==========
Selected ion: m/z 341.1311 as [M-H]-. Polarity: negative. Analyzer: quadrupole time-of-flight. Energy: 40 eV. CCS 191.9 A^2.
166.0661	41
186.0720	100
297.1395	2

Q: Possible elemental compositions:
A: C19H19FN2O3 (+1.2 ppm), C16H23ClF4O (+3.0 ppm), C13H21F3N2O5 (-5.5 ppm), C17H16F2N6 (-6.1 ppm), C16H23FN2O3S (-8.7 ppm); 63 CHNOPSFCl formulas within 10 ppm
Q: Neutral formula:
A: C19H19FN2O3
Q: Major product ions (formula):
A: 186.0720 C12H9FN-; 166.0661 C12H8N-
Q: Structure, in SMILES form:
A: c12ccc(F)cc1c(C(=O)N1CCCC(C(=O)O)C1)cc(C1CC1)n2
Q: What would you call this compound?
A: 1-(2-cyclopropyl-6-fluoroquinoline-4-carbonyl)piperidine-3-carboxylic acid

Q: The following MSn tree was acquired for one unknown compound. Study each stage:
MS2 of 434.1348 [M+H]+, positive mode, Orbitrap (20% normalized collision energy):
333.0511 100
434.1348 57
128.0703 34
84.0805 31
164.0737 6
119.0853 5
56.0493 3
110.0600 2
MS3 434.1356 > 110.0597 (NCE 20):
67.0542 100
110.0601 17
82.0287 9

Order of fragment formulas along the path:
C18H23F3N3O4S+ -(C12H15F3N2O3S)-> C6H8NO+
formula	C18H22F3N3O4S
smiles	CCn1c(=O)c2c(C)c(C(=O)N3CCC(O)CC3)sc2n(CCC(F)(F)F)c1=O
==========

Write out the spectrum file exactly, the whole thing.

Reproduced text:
Selected ion: m/z 341.1311 as [M-H]-. Polarity: negative. Analyzer: quadrupole time-of-flight. Energy: 40 eV. CCS 191.9 A^2.
166.0661	41
186.0720	100
297.1395	2

Q: Possible elemental compositions:
A: C19H19FN2O3 (+1.2 ppm), C16H23ClF4O (+3.0 ppm), C13H21F3N2O5 (-5.5 ppm), C17H16F2N6 (-6.1 ppm), C16H23FN2O3S (-8.7 ppm); 63 CHNOPSFCl formulas within 10 ppm
Q: Neutral formula:
A: C19H19FN2O3
Q: Major product ions (formula):
A: 186.0720 C12H9FN-; 166.0661 C12H8N-
Q: Structure, in SMILES form:
A: c12ccc(F)cc1c(C(=O)N1CCCC(C(=O)O)C1)cc(C1CC1)n2
Q: What would you call this compound?
A: 1-(2-cyclopropyl-6-fluoroquinoline-4-carbonyl)piperidine-3-carboxylic acid

Q: The following MSn tree was acquired for one unknown compound. Study each stage:
MS2 of 434.1348 [M+H]+, positive mode, Orbitrap (20% normalized collision energy):
333.0511 100
434.1348 57
128.0703 34
84.0805 31
164.0737 6
119.0853 5
56.0493 3
110.0600 2
MS3 434.1356 > 110.0597 (NCE 20):
67.0542 100
110.0601 17
82.0287 9

Order of fragment formulas along the path:
C18H23F3N3O4S+ -(C12H15F3N2O3S)-> C6H8NO+
formula	C18H22F3N3O4S
smiles	CCn1c(=O)c2c(C)c(C(=O)N3CCC(O)CC3)sc2n(CCC(F)(F)F)c1=O